From 1992-2013, the Democratic Party was the majority in the Oklahoma State House of Representatives for the first 13 years while the Republicans were the majority for the last nine years. Oklahoma was under Republican trifectas for the final three years of the study.
Across the country, there were 577 Democratic and 483 Republican State Houses of Representatives from 1992 to 2013.
Over the course of the 22-year study, state governments became increasingly more partisan. At the outset of the study period (1992), 18 of the 49 states with partisan legislatures had single-party trifectas and 31 states had divided governments. In 2013, only 13 states had divided governments, while single-party trifectas held sway in 36 states, the most in the 22 years studied.
SQLI and partisanship
The chart below depicts the partisanship of the Oklahoma state government and the state's SQLI ranking for the years studied. For the SQLI, the states were ranked from 1-50, with 1 being the best and 50 the worst. During the years of the study, Oklahoma had both Democratic and Republican trifectas. Its Democratic trifectas occurred from 1992-1994 and from 2003-2004. Its Republican trifectas occurred from 2011-2013. Oklahoma's SQLI ranking was in the bottom-10 for many years of the study, finishing 44th in 1994 at its lowest. In more recent years of the study, however, the state's ranking improved, finishing 31st in 2011 at its highest. Oklahoma's worst ranking occurred during a Democratic trifecta, and its best occurred during a Republican trifecta.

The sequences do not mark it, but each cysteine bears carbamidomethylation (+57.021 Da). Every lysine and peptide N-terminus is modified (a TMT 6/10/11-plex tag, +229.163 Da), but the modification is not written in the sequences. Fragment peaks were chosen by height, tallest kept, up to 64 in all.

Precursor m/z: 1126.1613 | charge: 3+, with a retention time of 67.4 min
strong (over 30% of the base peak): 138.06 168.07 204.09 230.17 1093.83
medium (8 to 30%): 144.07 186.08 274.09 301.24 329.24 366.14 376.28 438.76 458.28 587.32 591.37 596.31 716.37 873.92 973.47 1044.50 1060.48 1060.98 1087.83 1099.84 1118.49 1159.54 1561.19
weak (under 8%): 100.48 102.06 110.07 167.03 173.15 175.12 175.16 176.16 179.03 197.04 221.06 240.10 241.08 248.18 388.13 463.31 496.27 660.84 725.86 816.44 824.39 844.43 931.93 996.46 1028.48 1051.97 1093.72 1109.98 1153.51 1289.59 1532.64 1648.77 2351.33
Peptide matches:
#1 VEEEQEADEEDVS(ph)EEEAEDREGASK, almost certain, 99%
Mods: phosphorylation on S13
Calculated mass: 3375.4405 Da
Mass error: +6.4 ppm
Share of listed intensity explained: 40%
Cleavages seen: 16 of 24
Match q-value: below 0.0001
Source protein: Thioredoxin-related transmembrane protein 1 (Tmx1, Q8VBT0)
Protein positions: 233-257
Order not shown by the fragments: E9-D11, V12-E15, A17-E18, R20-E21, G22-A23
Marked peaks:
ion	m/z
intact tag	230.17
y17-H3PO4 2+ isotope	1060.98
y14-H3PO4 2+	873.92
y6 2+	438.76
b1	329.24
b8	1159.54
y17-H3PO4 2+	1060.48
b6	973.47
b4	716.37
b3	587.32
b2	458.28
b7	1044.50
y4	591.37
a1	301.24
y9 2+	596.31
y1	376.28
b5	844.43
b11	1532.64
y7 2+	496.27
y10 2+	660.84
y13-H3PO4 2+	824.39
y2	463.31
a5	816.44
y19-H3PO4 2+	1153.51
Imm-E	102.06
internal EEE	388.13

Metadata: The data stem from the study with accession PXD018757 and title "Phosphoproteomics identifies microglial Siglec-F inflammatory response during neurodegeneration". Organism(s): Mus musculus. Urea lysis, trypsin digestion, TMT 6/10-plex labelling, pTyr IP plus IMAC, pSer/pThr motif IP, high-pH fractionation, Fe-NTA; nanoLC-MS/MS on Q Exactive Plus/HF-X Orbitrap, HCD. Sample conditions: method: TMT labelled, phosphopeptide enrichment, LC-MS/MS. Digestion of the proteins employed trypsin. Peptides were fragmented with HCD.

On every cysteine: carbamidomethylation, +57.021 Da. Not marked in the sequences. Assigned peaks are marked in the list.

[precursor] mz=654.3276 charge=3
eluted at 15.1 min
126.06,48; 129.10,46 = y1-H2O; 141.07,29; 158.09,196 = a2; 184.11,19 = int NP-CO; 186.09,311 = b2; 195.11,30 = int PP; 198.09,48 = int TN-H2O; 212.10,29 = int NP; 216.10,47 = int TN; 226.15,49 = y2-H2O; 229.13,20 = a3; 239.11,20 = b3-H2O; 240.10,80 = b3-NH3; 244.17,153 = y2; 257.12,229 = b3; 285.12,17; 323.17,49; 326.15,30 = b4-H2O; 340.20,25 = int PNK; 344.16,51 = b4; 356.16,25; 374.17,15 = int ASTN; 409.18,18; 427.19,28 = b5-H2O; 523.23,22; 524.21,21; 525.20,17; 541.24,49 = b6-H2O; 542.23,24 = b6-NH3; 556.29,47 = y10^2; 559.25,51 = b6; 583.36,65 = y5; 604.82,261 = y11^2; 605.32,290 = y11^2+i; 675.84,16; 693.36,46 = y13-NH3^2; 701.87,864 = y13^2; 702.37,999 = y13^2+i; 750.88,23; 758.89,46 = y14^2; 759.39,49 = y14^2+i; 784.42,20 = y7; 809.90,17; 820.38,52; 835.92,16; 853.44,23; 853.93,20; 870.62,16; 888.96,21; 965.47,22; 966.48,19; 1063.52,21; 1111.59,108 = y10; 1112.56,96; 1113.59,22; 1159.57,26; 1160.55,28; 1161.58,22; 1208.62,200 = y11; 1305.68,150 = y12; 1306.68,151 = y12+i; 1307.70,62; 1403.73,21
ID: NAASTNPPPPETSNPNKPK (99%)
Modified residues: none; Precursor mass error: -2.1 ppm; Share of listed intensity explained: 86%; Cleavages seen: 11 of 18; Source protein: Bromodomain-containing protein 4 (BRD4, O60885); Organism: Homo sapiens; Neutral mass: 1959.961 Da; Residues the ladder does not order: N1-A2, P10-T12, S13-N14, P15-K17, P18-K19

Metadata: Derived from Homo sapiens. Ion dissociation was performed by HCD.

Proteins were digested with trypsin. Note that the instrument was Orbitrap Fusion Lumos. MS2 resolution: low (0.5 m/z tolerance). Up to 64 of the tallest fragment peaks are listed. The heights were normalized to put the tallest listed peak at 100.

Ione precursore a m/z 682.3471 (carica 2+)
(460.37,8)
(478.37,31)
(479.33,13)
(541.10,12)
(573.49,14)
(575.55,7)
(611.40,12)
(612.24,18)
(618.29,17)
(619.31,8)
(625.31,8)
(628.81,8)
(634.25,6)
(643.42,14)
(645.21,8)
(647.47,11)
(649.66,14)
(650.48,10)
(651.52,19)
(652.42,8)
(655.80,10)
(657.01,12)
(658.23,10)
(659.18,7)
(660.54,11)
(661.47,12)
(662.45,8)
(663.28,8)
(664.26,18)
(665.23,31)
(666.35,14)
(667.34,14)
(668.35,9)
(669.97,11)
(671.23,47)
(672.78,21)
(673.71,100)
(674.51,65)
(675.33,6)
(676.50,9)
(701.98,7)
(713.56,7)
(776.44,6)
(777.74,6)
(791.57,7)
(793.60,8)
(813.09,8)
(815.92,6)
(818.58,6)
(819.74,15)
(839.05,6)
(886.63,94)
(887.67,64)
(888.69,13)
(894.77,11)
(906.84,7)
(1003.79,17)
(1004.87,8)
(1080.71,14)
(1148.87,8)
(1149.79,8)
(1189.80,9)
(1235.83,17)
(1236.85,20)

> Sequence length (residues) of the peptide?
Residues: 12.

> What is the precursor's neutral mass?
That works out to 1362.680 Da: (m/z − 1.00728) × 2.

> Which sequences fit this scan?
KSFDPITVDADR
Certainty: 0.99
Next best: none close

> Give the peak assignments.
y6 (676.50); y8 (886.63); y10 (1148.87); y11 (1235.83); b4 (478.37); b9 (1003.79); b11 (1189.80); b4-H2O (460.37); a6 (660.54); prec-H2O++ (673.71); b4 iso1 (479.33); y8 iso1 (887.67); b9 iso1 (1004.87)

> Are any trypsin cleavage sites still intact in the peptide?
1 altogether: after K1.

- SQLI average with Democratic trifecta: 41.80
- SQLI average with Republican trifecta: 31.50
- SQLI average with divided government: 40.64
- Oklahoma State Legislature
- Oklahoma State Senate
- Oklahoma state legislative districts
- State legislative scorecards in Oklahoma
- Official website of the Oklahoma House of Representatives
- Official list of the current members of the Oklahoma House of Representatives